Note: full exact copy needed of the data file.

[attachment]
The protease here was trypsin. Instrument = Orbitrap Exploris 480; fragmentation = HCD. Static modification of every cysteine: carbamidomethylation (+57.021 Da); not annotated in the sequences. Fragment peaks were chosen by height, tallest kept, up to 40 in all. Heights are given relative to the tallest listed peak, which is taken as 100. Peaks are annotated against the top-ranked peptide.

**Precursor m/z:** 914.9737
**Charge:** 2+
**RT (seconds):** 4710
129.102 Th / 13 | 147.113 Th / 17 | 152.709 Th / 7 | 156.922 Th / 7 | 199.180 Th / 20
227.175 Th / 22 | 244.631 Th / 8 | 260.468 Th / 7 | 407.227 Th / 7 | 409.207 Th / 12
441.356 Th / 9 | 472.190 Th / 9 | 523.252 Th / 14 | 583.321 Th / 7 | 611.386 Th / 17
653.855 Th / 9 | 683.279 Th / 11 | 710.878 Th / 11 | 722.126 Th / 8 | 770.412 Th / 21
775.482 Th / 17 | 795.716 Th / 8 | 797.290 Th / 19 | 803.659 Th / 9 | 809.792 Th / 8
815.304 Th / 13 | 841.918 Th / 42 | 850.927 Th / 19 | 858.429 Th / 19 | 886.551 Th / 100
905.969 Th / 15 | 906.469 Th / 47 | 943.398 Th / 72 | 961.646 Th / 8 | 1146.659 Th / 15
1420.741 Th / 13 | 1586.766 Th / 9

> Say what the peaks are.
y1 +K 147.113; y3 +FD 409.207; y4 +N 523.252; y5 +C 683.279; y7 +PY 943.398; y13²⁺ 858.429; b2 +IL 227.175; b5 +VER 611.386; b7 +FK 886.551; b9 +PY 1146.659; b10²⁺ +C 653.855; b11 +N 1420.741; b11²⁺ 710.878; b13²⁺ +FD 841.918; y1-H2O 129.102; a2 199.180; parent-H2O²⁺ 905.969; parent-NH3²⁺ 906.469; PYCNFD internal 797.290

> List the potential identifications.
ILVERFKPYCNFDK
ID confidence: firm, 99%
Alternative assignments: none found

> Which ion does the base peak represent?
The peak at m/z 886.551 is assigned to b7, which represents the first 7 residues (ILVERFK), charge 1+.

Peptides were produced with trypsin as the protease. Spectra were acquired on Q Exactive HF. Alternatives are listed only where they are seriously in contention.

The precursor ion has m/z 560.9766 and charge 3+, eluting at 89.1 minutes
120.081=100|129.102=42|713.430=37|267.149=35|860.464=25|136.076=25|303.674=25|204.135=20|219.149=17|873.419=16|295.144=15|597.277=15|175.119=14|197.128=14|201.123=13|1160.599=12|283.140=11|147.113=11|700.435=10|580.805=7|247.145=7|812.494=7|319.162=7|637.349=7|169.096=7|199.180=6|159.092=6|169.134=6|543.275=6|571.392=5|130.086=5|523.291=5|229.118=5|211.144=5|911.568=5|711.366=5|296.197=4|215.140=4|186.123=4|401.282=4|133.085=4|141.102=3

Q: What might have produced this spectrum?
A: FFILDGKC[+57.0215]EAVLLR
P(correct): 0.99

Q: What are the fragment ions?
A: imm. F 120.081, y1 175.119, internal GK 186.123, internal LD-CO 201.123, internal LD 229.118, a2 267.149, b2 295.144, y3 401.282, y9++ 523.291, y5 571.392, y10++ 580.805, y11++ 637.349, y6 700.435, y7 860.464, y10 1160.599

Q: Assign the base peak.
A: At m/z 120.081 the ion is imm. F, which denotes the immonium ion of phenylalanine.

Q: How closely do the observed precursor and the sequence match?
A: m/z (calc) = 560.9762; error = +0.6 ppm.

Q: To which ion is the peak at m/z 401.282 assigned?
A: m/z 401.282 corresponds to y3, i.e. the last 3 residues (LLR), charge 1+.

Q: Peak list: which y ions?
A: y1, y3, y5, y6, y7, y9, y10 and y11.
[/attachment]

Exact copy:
The protease here was trypsin. Instrument = Orbitrap Exploris 480; fragmentation = HCD. Static modification of every cysteine: carbamidomethylation (+57.021 Da); not annotated in the sequences. Fragment peaks were chosen by height, tallest kept, up to 40 in all. Heights are given relative to the tallest listed peak, which is taken as 100. Peaks are annotated against the top-ranked peptide.

**Precursor m/z:** 914.9737
**Charge:** 2+
**RT (seconds):** 4710
129.102 Th / 13 | 147.113 Th / 17 | 152.709 Th / 7 | 156.922 Th / 7 | 199.180 Th / 20
227.175 Th / 22 | 244.631 Th / 8 | 260.468 Th / 7 | 407.227 Th / 7 | 409.207 Th / 12
441.356 Th / 9 | 472.190 Th / 9 | 523.252 Th / 14 | 583.321 Th / 7 | 611.386 Th / 17
653.855 Th / 9 | 683.279 Th / 11 | 710.878 Th / 11 | 722.126 Th / 8 | 770.412 Th / 21
775.482 Th / 17 | 795.716 Th / 8 | 797.290 Th / 19 | 803.659 Th / 9 | 809.792 Th / 8
815.304 Th / 13 | 841.918 Th / 42 | 850.927 Th / 19 | 858.429 Th / 19 | 886.551 Th / 100
905.969 Th / 15 | 906.469 Th / 47 | 943.398 Th / 72 | 961.646 Th / 8 | 1146.659 Th / 15
1420.741 Th / 13 | 1586.766 Th / 9

> Say what the peaks are.
y1 +K 147.113; y3 +FD 409.207; y4 +N 523.252; y5 +C 683.279; y7 +PY 943.398; y13²⁺ 858.429; b2 +IL 227.175; b5 +VER 611.386; b7 +FK 886.551; b9 +PY 1146.659; b10²⁺ +C 653.855; b11 +N 1420.741; b11²⁺ 710.878; b13²⁺ +FD 841.918; y1-H2O 129.102; a2 199.180; parent-H2O²⁺ 905.969; parent-NH3²⁺ 906.469; PYCNFD internal 797.290

> List the potential identifications.
ILVERFKPYCNFDK
ID confidence: firm, 99%
Alternative assignments: none found

> Which ion does the base peak represent?
The peak at m/z 886.551 is assigned to b7, which represents the first 7 residues (ILVERFK), charge 1+.

Peptides were produced with trypsin as the protease. Spectra were acquired on Q Exactive HF. Alternatives are listed only where they are seriously in contention.

The precursor ion has m/z 560.9766 and charge 3+, eluting at 89.1 minutes
120.081=100|129.102=42|713.430=37|267.149=35|860.464=25|136.076=25|303.674=25|204.135=20|219.149=17|873.419=16|295.144=15|597.277=15|175.119=14|197.128=14|201.123=13|1160.599=12|283.140=11|147.113=11|700.435=10|580.805=7|247.145=7|812.494=7|319.162=7|637.349=7|169.096=7|199.180=6|159.092=6|169.134=6|543.275=6|571.392=5|130.086=5|523.291=5|229.118=5|211.144=5|911.568=5|711.366=5|296.197=4|215.140=4|186.123=4|401.282=4|133.085=4|141.102=3

Q: What might have produced this spectrum?
A: FFILDGKC[+57.0215]EAVLLR
P(correct): 0.99

Q: What are the fragment ions?
A: imm. F 120.081, y1 175.119, internal GK 186.123, internal LD-CO 201.123, internal LD 229.118, a2 267.149, b2 295.144, y3 401.282, y9++ 523.291, y5 571.392, y10++ 580.805, y11++ 637.349, y6 700.435, y7 860.464, y10 1160.599

Q: Assign the base peak.
A: At m/z 120.081 the ion is imm. F, which denotes the immonium ion of phenylalanine.

Q: How closely do the observed precursor and the sequence match?
A: m/z (calc) = 560.9762; error = +0.6 ppm.

Q: To which ion is the peak at m/z 401.282 assigned?
A: m/z 401.282 corresponds to y3, i.e. the last 3 residues (LLR), charge 1+.

Q: Peak list: which y ions?
A: y1, y3, y5, y6, y7, y9, y10 and y11.